Who gets to say ‘yes’ and ‘no’?

Decision-making for northwestern B.C. industrial projects is very complicated

WHO gets to say ‘yes’ and who gets to say ‘no’? And is a ‘yes’ a ‘yes’ and a ‘no,’ ‘no’?

It is the central issue regarding aboriginal rights and title concerning large-scale northwestern B.C. industrial development and the latest flash point is the Lelu Island location for the planned NorthWest LNG plant.

On one side are five Tsimshian First Nations whose elected leadership is working through the environmental aspects of the development based on asserted marine rights in the area of the mouth of the Skeena River. On the other is one Tsimshian First Nation, the Lax Kw’allams, who claim the island itself and whose elected and hereditary representatives have already said ‘no’ over worries of the plant’s export terminal effect on salmon populations.

The reality of differences in opinion or philosophy should be no surprise. It is like that everywhere where there are competing interests.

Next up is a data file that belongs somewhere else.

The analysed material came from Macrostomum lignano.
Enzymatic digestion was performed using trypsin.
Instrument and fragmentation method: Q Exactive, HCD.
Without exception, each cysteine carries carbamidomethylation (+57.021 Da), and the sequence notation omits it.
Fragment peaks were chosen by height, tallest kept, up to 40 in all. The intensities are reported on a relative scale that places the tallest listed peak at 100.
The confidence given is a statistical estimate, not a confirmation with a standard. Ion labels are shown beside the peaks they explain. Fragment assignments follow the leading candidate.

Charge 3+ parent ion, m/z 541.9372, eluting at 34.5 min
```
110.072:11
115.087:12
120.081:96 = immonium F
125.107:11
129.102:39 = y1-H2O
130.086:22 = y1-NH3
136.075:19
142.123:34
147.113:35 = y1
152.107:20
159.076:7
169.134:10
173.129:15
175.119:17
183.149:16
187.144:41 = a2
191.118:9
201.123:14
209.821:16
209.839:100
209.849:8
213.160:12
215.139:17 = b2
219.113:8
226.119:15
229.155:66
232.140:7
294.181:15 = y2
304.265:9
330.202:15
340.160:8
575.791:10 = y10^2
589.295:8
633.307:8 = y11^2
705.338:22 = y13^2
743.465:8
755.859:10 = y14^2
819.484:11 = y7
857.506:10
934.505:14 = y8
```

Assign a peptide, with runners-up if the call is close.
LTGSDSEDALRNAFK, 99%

The challenge is to find an impartial and comprehensive decision-making structure within the northwestern B.C. aboriginal community and accepted by all where the ‘no’ can accept a ‘yes’ or the ‘yes’ can accept a ‘no’.

To a large degree that is already the case within the Haisla territory, within the Tahltan territory and within the Nisga’a treaty lands where absent of competing interests from others, ‘yes’ and ‘no’ industrial decisions are being made with the assurance of certainty.

Editorial, The Terrace Standard, Terrace, B.C.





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